In a letter to the editor published in December 2017, Addie Fairley, a business law junior at ASU, said that “if you have made it into college without the use of study drugs, you are more than capable of sitting down and studying on your own … turning to amphetamines is a cop out way of getting the job done.”
Unfortunately, this opinion is not held in isolation. Today, neurodevelopmental disorders such as attention deficit hyperactivity Disorder (ADHD) are highly stigmatized.
Joshua Brown, a freshman studying aerospace engineering at ASU, said his experience with ADHD has been difficult.
“It’s been rough,” Brown said. “You can’t quantify it physically. Everyone takes walking for granted, and if someone’s in a wheelchair, you can see that they can’t walk. Everyone also takes being able to read a page out of a book in a reasonable amount of time for granted, but if I’m not medicated that’s the kind of thing that can take over twenty minutes.”
The misinformation resulting in the abuse of stimulant medications should not contribute to the stigma against individuals who actually need them.
ASU students with ADHD should be allowed to get help, whether that be through therapy or by taking stimulants, without receiving harmful labels such as “lazy” or “unmotivated.”
College curriculum is often noticeably different from that in high school, meaning some students might not realize they have some degree of ADHD until they get to college and find it much harder to complete challenging tasks in a timely fashion.
John Barton, director of the Clinical Psychology Center at ASU, said there are multiple resources for students struggling academically due to ADHD.
“We have a program here for ASU students to enhance their organizational skills, time management, planning and study skills,” Barton said. “We also do cognitive behavioral therapy, and those are available at counseling services as well. We’ve got medication that can be obtained after an appropriate evaluation through health services, and we also do evaluations of ADHD.”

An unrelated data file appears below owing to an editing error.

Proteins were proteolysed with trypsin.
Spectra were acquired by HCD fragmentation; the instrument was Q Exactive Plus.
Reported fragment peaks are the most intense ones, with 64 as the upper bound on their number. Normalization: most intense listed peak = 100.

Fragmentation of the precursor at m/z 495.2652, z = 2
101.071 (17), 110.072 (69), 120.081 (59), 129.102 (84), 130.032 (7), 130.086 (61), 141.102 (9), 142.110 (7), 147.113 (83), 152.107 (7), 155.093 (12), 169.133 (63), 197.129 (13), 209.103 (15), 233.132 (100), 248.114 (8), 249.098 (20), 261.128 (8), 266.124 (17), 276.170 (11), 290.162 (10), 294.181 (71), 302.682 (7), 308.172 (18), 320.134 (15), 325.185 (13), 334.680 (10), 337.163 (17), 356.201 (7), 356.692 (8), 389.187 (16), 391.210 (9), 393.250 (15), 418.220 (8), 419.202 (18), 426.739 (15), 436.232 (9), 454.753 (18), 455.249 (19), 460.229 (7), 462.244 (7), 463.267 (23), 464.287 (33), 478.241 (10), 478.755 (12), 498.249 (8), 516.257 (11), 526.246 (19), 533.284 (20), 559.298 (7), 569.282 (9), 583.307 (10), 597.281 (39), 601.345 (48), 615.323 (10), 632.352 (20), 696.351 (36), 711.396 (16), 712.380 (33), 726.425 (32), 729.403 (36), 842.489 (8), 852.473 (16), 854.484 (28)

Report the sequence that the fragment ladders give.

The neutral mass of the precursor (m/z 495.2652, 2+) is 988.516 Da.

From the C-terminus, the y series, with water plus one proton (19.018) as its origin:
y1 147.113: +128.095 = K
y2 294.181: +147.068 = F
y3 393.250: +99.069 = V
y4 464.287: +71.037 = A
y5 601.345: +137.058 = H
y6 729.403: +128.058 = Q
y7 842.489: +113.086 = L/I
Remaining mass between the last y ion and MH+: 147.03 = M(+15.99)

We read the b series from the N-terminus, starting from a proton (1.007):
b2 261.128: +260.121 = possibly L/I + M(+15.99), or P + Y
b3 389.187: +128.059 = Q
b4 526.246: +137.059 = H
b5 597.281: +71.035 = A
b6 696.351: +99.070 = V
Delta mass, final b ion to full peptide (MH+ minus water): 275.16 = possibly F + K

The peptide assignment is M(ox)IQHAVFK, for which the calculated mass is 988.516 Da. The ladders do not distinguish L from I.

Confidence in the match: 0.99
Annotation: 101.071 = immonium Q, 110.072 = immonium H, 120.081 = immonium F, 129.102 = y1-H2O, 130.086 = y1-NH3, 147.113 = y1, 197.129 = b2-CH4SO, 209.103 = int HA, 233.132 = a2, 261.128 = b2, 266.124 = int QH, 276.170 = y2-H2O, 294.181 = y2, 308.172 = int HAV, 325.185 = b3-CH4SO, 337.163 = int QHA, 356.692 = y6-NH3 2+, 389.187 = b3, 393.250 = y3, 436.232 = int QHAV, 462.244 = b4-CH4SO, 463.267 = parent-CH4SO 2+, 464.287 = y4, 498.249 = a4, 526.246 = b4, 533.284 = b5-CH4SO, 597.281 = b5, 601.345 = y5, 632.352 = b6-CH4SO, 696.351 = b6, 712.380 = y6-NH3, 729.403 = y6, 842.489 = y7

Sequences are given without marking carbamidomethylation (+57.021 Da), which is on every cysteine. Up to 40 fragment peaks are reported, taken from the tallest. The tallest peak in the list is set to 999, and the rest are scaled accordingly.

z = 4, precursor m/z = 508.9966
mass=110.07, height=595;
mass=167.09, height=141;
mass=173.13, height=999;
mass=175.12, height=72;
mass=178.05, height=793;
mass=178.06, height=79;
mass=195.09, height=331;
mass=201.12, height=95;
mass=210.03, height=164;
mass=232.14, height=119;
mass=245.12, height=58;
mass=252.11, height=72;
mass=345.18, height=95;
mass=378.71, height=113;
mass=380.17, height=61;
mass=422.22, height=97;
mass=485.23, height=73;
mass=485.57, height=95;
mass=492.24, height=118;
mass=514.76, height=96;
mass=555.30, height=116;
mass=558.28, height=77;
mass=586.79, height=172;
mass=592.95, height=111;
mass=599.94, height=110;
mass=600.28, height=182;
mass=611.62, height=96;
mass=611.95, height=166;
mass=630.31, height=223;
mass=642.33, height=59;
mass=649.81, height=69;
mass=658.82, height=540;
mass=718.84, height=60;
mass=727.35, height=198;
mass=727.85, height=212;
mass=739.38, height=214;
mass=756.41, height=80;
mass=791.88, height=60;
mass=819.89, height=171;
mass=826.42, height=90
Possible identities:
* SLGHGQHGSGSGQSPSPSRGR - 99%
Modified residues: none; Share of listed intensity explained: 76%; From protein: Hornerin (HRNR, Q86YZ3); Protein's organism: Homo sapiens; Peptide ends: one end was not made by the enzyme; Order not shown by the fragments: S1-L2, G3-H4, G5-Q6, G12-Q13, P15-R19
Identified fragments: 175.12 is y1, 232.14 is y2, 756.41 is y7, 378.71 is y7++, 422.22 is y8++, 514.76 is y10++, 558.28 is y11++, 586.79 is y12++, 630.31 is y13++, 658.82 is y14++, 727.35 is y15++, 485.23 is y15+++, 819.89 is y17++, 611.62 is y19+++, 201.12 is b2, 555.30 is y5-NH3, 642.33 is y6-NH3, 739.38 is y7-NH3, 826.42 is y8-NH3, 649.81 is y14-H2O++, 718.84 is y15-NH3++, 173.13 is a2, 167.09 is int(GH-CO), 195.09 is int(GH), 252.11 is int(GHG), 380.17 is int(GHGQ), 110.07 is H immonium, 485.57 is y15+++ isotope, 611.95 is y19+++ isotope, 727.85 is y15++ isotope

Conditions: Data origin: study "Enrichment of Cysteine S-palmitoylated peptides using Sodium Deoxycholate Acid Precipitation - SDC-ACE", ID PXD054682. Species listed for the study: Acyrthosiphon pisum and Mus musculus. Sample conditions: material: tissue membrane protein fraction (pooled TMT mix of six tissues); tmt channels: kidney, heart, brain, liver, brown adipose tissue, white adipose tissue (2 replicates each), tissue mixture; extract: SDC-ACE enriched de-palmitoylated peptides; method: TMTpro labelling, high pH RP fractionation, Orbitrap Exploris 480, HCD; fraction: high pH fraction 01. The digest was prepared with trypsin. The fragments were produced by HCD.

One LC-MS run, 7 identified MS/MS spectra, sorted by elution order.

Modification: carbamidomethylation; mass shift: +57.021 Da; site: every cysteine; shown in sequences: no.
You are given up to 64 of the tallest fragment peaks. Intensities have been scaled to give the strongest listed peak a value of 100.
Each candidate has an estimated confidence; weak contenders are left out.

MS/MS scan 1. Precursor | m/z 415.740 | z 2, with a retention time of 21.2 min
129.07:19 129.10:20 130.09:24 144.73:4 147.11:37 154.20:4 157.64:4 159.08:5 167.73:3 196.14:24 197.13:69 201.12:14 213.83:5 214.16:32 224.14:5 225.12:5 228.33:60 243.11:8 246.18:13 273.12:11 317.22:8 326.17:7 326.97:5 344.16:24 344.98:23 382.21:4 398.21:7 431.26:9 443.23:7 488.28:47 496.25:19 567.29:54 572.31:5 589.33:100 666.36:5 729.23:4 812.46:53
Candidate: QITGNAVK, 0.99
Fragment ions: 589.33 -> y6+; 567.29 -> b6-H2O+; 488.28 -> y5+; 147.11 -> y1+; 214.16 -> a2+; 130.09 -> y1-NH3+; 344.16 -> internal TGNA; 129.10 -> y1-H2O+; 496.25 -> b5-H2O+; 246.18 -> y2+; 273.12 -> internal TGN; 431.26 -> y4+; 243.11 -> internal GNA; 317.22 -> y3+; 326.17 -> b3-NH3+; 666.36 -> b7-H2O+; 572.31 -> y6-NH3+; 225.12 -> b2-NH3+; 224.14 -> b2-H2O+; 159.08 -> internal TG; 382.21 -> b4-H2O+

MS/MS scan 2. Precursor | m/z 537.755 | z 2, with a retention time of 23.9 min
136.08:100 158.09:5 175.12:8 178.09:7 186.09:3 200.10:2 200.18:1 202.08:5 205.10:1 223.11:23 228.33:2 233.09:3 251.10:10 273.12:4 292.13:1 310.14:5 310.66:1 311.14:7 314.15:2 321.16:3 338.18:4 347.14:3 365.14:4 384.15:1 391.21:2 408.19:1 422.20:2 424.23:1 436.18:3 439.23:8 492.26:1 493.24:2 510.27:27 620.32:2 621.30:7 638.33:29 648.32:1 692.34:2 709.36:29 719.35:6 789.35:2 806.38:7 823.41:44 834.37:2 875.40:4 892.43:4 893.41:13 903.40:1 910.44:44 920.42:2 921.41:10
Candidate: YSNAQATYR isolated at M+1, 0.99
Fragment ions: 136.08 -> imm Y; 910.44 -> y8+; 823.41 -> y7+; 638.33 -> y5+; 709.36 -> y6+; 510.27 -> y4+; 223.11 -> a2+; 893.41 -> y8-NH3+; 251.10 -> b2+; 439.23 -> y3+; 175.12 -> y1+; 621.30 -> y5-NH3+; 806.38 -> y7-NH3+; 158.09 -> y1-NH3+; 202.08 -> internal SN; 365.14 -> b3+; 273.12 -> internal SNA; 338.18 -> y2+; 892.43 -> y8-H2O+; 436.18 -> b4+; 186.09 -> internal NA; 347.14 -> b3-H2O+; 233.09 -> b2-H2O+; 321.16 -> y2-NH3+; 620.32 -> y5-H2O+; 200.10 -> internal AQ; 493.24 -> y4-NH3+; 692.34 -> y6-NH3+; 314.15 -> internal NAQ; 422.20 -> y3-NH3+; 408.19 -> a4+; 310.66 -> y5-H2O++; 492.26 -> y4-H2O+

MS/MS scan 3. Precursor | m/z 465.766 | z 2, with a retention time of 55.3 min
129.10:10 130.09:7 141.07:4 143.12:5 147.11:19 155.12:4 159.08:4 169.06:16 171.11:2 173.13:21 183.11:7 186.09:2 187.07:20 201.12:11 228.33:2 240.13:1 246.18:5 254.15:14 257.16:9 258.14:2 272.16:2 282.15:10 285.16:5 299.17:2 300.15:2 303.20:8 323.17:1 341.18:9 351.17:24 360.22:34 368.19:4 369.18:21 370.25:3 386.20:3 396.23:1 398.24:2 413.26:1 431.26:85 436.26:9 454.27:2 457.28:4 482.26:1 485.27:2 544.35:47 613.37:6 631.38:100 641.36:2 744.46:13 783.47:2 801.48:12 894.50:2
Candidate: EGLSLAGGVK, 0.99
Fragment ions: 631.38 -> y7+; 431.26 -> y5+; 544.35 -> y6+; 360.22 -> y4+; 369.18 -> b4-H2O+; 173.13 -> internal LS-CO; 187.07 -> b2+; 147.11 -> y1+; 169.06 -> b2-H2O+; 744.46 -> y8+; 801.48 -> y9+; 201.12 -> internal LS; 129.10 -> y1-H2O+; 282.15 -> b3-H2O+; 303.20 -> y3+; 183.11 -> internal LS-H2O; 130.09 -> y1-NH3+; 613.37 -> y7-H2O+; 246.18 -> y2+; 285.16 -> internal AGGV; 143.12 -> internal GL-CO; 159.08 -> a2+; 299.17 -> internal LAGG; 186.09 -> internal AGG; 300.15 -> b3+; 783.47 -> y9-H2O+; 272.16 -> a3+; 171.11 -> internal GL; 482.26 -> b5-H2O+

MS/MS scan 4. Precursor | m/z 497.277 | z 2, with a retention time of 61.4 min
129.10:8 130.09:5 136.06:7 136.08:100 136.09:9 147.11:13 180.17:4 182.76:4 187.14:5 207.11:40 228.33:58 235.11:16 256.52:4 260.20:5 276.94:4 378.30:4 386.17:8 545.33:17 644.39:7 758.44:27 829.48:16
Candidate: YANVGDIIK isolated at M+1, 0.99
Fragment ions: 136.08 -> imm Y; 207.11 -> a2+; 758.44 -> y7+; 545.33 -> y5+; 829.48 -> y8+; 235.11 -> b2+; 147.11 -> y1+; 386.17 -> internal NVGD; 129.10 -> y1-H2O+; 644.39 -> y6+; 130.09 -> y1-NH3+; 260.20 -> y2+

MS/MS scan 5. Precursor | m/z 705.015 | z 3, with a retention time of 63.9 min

Stimulant medications have earned the reputation of being a “study drug” because they are often overprescribed — both in frequency and dosage — or abused. According to The Partnership for Drug-Free Kids, approximately 20 percent of college students have taken stimulants without a prescription, often for the sake of academic performance.
However, the claim that stimulant medications can function as “study drugs” is misguided, as taking stimulants to make up for missed or forgotten material in class has not been proven to boost academic success.
“If you have a normal brain, where you don’t have ADHD and you have normal levels of dopamine and norepinephrine, if you take something that’s going to give you more dopamine and more norepinephrine, you don’t need that much," Barton said. "That may push your cognitive function beyond what’s healthy and what’s beneficial.”
While individuals who take stimulants without prescriptions for last-minute studying are putting their own health at risk, this is an entirely separate issue from individuals who use stimulants for ADHD.
“I think that the attributes of ADHD are ones that we all have,” Barton said. “No one has perfectly attentive, perfectly still, perfectly decisive ... behaviors 100 percent of the time. ADHD is the extreme of attention overactivity and impulsivity and executive function deficits.”
ADHD as well as its remedies deserve to be treated with more validity, especially in school settings where the future of a student depends directly on his or her ability to focus in class.
“There’s validation (from being diagnosed), and that opens doors and pathways to treatment that might be unavailable for the undiagnosed,” Barton said.
“It’s the kind of disorder that a lot of people don’t understand unless you have it,” Brown said. “(Attention) is something that you just take for granted.”
Editor’s note: The opinions presented in this column are the author’s and do not imply any endorsement from The State Press or its editors.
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